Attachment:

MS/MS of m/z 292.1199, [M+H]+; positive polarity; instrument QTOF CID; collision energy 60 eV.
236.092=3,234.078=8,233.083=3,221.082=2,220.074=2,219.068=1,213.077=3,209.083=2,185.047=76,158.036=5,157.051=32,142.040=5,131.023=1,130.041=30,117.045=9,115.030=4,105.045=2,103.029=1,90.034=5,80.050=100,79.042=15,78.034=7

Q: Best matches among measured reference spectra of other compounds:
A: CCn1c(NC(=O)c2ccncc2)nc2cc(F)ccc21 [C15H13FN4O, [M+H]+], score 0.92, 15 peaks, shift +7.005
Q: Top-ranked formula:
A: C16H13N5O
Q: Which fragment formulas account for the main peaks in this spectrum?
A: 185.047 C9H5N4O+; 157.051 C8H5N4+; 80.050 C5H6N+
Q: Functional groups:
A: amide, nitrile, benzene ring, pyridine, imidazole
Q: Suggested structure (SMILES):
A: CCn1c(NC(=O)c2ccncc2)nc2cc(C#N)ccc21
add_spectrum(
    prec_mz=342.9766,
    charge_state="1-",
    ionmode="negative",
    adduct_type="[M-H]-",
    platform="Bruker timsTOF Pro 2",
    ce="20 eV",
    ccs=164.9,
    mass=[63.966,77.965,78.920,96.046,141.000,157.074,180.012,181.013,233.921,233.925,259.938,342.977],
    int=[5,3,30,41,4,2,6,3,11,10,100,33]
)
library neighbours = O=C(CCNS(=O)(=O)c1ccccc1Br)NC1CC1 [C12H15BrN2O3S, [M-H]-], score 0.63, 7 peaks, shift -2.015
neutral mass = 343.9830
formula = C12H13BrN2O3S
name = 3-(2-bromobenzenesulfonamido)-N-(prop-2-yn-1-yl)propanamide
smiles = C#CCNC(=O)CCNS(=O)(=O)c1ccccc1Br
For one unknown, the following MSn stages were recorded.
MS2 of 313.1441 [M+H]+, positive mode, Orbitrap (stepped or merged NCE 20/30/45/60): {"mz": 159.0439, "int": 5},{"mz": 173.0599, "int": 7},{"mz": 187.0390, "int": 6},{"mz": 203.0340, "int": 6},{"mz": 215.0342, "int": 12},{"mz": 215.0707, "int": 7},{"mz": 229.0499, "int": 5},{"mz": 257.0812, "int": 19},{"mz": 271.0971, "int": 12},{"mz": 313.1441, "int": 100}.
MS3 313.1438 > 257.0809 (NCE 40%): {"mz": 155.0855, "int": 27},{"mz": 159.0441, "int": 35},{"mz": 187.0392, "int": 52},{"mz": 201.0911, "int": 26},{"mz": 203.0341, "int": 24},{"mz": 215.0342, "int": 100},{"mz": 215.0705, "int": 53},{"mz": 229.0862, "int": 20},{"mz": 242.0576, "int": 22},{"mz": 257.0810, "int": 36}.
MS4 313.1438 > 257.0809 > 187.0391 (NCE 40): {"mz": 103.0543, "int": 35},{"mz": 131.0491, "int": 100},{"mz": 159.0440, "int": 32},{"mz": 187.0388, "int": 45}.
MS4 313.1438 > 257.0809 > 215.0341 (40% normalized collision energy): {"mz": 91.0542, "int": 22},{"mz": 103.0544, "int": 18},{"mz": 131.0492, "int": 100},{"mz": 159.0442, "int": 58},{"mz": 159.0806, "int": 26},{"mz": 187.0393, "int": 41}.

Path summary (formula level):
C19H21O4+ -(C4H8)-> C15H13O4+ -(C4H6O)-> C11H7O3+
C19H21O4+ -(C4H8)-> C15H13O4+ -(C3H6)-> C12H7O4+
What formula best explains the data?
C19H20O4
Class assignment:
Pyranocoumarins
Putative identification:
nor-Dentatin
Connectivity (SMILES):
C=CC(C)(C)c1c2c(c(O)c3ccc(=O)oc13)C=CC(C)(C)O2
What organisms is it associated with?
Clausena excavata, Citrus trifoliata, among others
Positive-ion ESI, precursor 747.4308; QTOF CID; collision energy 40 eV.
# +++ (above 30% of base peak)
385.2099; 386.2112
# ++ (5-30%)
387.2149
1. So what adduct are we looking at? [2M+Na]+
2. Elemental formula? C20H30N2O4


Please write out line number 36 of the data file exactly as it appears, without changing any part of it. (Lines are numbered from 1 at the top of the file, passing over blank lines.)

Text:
C19H21O4+ -(C4H8)-> C15H13O4+ -(C3H6)-> C12H7O4+